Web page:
These four-legged friends are under strict orders to tag along to the grocery store, movies and any sporting event. They climb aboard buses, sit by the table at restaurants and visit the clinic. Everywhere their temporary owners go, they trek too.
Such is the life of a young guide dog in training that will go on to help a blind person live independently or support a child with autism.
There are currently no guide dog puppies being trained in the Red Deer area but Alberta Guide Dog Services has the call out looking for more volunteers willing to take on the little pawed pooches.
“I’d love to have some puppy raisers in Red Deer,” said Sandra Cramer, puppy raising supervisor with Alberta Guide Dog Services. “The whole premise to it is that the more puppies we can get into the program, the more clients we can serve at the other end.”
The waiting list for those wanting guide dogs in the two provinces is well over a year for most. That list is now closed for the time being, due to the charity not wanting to exceed a two-year wait list. It is expected to reopen sometime later in 2014.
B.C. and Alberta Guide Dog Services’ lone office in Calgary has seen the graduation of 22 of the 104 dogs now qualified to assist the blind since the puppy raising program kicked off in Calgary in 2008.
Eight puppies are currently being raised to become guide dogs in Alberta but Cramer wants to see more. Limited resources make that tricky, however.
“In Alberta, the only puppy raising program is based out of Calgary. I am the only employee who takes cares of the puppy program and I’m part time so what we need is the ability to place puppies into homes that are close enough to me that I can get to them. That’s why I can’t place them all over the province because I can’t check in on them, evaluate the dog’s progress and all the vet issues,” Cramer said.
Any potential guide dog puppies placed in Red Deer would need to come to Calgary for monthly vet visits, social training events with Cramer and twice-a-month obedience classes.
“It really is that much more of a commitment for someone in Red Deer but if I was able to build up enough of a program in Red Deer — more than six puppy raisers — I’d be more than willing to drive to Red Deer for the classes and evaluations,” she said.
Joyce Romane and her family decided to take the plunge in 2012 and signed up to make the time commitment to raising a guide dog. They were given a black lab (also quarter golden retriever) puppy named Zax. He quickly became part of the family.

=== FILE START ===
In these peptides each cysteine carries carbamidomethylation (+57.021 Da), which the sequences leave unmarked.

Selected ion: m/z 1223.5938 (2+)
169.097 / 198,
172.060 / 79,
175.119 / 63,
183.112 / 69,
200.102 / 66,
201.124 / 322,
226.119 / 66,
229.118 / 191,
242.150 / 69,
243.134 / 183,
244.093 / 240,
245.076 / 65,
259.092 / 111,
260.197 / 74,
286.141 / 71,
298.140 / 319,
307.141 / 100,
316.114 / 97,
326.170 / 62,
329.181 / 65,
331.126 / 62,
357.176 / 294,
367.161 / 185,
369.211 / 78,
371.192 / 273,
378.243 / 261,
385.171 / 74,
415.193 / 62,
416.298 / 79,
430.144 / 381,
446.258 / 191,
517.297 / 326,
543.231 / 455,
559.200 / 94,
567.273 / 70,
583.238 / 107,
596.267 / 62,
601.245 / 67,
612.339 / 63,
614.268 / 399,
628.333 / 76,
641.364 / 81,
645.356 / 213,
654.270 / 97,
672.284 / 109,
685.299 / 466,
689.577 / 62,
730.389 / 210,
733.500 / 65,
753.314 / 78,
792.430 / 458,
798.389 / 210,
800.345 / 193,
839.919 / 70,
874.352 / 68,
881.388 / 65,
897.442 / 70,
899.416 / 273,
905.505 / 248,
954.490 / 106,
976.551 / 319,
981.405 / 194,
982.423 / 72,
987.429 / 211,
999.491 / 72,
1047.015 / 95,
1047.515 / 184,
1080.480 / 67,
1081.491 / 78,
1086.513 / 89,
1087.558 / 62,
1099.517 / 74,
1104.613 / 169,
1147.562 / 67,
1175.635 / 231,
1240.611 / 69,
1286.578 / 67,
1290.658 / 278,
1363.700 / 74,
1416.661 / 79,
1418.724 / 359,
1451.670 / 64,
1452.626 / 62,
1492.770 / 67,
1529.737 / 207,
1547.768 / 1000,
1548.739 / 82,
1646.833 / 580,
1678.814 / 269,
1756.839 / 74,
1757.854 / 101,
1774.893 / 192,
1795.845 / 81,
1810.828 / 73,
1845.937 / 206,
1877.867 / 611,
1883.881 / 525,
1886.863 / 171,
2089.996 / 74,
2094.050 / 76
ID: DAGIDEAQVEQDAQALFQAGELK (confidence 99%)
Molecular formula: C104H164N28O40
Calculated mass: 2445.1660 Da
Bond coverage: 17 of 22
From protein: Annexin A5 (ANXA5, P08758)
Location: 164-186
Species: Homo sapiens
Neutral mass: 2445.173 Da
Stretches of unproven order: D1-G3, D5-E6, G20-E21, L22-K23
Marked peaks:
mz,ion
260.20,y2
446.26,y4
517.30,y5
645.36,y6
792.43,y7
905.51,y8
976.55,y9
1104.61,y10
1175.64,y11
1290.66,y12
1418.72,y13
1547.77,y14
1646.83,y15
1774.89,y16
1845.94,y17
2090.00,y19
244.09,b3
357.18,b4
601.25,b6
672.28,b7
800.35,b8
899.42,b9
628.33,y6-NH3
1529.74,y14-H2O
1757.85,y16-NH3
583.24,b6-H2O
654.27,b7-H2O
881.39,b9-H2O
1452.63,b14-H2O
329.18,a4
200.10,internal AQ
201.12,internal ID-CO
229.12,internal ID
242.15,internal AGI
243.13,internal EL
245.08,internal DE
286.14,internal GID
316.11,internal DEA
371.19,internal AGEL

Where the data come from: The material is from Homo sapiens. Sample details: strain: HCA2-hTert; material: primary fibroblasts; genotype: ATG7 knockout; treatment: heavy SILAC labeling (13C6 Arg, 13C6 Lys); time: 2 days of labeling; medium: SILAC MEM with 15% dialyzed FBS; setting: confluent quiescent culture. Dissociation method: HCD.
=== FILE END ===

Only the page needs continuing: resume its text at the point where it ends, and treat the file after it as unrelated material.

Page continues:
“It was life changing,” Romane, a Calgary mother of two, said. “You’re giving back to the community and it’s just a joy if you have a love of dogs at all.”
“You take them everywhere with you because our job as puppy raisers is to primarily socialize them; get them to be sitting and calm. Also, you have to get them to sit at any type of obstacle such as a curb or stairs. So they stop at every corner during your walks,” she said. “And it’s not all training. It’s love. You can’t make a really great guide dog without giving it over-the-top love.”
All of the puppy food is donated to the volunteers by Purina and the vet costs are also all taken care of by the organization. The only things puppy raisers are responsible for is a dog bed and toys.
Zax left the family last summer after the standard one year to begin the final leg of his formal training journey in Vancouver.
He will be graduating on Feb. 21 from the 20-week program and then make a permanent home with a blind woman in Vancouver.
The Romanes went to see how Zax was making out in November at the training centre and were blown away by his progress.
“I thought I’d be bawling my eyes out because I miss him so much but the exact opposite occurred,” Romane said. “We did a blindfolded walk where he led us around and I couldn’t believe how much he loves to do what he’s doing. He was amazing. He was in his zone with tail wagging.”
For more information on becoming a puppy raiser, call 403-258-0819 or email firstname.lastname@example.org.